Friday, June 27, 2014

Michelle Lee: Speaking Truth to Patents: The Case for a Better Patent System

The USPTO website posted the text for Michelle Lee's Speaking Truth to Patents: The Case for a Better Patent System

The suggestion of patents as monopoly arose

Now, critics of our patent system point to the patent's grant of exclusivity as a monopoly. And they are right to a point. That grant of exclusivity inhibits competitors and allows the patent owner to charge supra-competitive prices, but only for a limited time. But we accept the monopoly because of our strong conviction that the long-term benefits to society outweigh the costs. Innovation today means that we will have even more innovation tomorrow. And the higher prices we pay for patented goods and services today are an investment for the future.

One notes that a "right to exclude" is not a "right to make."

The matter of patent quality is now a big deal

In addition to the measures the Administration is taking now, the PTO has a longer-term role to play in ensuring the health of the patent system, and that has to do with improving patent quality. Issuing high-quality patents can play a significant role in curtailing abusive patent litigation over the long run.

To that end, I have made improving patent quality a top priority for the PTO.

That may sound familiar to you, and that’s because improving patent quality has always been at the core of the PTO’s mission. But, for too long, due to uncertain budgetary conditions and limited resources, the PTO has had to make do with less. Despite our best intentions, we’ve had to accept trade-offs between quality and application backlog and pendency, forcing us to cut programs and shift resources to maximize output without sacrificing quality.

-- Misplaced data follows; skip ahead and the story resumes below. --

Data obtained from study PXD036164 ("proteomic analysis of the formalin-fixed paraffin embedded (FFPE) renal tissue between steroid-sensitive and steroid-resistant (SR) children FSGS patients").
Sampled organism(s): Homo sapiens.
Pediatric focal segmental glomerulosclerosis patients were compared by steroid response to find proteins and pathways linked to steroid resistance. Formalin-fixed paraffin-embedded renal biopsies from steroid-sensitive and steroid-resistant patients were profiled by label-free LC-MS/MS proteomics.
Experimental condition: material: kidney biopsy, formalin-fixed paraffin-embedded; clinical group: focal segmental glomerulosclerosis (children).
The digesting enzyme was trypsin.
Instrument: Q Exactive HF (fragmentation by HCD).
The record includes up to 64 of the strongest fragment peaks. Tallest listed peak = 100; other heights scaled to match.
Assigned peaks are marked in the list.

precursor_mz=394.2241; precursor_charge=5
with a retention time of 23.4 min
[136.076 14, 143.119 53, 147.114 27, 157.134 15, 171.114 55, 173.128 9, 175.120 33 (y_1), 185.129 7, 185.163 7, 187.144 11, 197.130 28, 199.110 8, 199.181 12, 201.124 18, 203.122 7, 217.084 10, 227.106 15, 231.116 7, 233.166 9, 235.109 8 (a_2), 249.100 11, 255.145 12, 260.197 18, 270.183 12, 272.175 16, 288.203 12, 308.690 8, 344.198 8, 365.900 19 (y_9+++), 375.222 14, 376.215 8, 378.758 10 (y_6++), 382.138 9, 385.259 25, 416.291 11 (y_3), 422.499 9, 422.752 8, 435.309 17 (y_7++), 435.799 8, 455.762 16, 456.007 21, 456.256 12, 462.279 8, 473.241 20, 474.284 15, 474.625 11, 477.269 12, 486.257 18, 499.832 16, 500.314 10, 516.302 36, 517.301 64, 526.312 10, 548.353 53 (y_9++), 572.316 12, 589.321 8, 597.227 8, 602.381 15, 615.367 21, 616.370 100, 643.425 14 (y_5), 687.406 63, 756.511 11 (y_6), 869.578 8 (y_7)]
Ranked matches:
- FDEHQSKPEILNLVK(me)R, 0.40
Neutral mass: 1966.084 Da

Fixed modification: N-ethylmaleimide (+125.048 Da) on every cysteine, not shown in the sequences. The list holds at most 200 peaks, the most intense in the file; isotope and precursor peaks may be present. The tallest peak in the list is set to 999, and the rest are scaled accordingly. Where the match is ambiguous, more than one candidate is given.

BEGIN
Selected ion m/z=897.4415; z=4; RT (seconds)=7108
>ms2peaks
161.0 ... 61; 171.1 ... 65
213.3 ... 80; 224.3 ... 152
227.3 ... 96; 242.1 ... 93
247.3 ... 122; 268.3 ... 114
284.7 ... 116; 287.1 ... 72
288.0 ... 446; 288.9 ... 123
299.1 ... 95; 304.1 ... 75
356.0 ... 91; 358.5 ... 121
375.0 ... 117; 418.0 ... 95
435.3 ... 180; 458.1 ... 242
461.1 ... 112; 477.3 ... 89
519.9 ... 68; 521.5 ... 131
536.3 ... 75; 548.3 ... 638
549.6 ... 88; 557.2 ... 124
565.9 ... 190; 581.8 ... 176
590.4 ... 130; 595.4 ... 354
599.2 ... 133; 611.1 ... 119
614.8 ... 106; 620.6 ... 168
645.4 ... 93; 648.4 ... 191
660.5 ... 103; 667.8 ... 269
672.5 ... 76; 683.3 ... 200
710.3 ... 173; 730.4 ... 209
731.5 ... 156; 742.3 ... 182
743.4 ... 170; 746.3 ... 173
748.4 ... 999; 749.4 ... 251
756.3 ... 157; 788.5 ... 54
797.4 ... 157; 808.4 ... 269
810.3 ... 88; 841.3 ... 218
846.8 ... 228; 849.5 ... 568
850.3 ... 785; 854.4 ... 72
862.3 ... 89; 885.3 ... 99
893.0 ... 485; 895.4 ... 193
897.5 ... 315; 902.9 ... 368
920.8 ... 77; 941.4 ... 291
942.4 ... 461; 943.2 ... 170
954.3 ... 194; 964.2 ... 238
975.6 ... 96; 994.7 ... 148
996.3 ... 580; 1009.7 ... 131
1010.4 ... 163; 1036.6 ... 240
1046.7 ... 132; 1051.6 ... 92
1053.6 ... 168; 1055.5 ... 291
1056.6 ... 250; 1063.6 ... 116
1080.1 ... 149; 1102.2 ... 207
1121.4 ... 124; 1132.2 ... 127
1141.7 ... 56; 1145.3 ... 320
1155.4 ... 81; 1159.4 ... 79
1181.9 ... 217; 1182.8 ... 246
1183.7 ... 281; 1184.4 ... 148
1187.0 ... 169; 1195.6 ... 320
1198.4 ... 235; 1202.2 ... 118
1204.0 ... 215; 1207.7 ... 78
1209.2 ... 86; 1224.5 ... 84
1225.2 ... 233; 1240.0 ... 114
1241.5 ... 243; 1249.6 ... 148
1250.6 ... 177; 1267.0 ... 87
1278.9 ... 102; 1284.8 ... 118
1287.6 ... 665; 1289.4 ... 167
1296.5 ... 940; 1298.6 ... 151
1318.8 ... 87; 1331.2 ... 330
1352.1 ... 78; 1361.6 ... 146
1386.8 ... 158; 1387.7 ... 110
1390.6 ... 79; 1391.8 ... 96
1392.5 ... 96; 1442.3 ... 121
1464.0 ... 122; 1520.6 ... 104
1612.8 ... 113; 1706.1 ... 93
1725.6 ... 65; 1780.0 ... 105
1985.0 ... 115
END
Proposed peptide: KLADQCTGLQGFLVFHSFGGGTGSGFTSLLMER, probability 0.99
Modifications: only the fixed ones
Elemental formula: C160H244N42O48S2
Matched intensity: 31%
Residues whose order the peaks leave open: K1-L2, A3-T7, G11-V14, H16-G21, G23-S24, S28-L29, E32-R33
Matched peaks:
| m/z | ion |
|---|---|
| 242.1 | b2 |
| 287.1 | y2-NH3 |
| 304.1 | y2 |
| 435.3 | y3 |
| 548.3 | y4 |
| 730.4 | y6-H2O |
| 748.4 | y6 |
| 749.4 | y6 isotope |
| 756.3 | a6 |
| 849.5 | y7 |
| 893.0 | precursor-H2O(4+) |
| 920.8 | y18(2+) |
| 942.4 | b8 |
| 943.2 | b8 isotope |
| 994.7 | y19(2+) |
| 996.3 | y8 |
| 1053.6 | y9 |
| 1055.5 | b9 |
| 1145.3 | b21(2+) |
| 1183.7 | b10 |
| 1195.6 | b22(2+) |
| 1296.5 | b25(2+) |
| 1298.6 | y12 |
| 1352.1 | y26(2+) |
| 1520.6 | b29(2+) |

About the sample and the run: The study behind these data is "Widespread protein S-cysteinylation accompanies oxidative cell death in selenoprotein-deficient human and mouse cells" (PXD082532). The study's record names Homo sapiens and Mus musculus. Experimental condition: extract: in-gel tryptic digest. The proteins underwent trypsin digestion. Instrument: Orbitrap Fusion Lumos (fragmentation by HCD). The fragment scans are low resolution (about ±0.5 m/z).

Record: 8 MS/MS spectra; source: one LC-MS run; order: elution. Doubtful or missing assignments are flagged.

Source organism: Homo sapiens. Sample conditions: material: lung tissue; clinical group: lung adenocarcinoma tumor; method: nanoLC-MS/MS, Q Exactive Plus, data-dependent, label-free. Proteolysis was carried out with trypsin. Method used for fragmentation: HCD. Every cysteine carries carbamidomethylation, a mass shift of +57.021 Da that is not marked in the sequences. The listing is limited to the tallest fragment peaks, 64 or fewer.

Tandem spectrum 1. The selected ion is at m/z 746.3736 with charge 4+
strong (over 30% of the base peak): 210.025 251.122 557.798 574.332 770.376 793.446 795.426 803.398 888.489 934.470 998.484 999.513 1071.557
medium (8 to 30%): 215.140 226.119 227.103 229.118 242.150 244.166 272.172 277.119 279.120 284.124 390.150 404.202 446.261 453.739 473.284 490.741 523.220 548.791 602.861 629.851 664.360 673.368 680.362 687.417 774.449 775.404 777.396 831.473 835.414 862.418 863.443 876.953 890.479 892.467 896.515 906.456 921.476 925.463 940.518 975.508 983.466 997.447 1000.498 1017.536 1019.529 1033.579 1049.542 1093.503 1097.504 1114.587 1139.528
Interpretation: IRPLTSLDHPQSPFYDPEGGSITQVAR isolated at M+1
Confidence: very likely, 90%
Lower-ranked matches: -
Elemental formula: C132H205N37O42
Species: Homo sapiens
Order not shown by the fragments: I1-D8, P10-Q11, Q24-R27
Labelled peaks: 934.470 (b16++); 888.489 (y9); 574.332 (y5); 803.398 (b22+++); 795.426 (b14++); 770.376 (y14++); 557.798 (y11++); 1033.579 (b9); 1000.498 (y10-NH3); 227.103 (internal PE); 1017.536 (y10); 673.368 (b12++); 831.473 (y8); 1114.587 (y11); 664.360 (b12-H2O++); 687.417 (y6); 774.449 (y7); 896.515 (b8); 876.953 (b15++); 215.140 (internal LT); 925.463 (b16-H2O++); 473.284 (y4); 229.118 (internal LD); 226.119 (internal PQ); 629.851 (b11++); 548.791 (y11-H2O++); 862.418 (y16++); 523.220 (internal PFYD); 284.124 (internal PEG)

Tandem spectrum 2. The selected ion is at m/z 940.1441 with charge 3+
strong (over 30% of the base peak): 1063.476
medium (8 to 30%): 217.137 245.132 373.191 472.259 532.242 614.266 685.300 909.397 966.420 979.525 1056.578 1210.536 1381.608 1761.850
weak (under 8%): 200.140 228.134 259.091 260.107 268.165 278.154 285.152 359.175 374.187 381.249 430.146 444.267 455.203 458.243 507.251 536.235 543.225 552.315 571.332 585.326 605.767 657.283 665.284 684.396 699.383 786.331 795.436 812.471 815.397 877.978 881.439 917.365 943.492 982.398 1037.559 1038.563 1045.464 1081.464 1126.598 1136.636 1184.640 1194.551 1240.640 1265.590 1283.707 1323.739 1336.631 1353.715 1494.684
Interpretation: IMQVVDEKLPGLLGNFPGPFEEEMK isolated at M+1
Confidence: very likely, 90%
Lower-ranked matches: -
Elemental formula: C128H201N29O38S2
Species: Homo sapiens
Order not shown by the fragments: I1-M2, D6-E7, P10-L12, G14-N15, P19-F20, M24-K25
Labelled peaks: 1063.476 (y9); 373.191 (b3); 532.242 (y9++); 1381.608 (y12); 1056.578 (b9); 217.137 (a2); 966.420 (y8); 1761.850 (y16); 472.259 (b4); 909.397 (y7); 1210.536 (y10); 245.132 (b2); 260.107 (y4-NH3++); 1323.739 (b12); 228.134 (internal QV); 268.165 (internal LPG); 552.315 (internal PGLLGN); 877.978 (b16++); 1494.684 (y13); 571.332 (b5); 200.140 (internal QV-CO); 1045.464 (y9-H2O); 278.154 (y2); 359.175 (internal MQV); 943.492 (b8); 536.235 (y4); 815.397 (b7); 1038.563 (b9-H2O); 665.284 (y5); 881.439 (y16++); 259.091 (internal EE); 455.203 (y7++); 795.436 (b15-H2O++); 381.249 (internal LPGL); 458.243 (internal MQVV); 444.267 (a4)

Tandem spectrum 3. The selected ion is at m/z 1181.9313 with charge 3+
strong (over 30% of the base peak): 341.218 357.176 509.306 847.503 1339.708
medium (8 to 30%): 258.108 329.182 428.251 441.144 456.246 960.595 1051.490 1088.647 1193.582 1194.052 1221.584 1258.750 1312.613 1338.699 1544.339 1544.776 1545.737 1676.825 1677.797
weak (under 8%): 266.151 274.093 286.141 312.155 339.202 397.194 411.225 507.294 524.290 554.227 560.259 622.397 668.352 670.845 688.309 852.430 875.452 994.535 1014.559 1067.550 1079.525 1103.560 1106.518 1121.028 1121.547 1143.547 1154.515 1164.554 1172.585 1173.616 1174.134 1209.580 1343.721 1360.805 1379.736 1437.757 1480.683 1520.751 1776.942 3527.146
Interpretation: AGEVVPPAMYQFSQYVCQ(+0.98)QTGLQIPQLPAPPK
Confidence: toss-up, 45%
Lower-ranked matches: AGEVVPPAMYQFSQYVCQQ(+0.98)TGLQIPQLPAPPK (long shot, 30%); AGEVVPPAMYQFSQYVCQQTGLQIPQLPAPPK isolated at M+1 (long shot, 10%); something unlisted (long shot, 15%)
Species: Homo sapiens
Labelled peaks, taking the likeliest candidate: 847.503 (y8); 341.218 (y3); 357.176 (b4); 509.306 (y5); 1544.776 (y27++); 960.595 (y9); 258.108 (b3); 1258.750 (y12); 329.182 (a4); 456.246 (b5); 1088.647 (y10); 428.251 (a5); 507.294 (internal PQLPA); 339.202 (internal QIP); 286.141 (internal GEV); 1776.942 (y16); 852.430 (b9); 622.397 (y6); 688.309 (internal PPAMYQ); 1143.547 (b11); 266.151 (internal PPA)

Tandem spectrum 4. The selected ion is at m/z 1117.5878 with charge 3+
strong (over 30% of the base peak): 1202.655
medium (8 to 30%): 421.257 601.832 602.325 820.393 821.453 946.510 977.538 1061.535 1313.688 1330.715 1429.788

At the end

In closing, I’d like to revisit something I said earlier. As what used to be a small world of patent law has become larger, more visible, and more consequential—to our economy and the world—we must acknowledge that the patent system doesn’t belong to a narrow set of patent stakeholders, but to all of us. As specialists, experts, and repeat players in this field, we must acknowledge not only the strengths of our patent system (and there are many) but also those places where it falls short of its goal to promote the Progress of Science and the useful Arts.

Fixing those areas needing improvement is not a “pro-patent” thing to do, or an “anti-patent” thing to do. It doesn’t mean rewriting the terms of the bargain underlying the patent system as set forth in the Constitution. It isn’t going to break the patent system.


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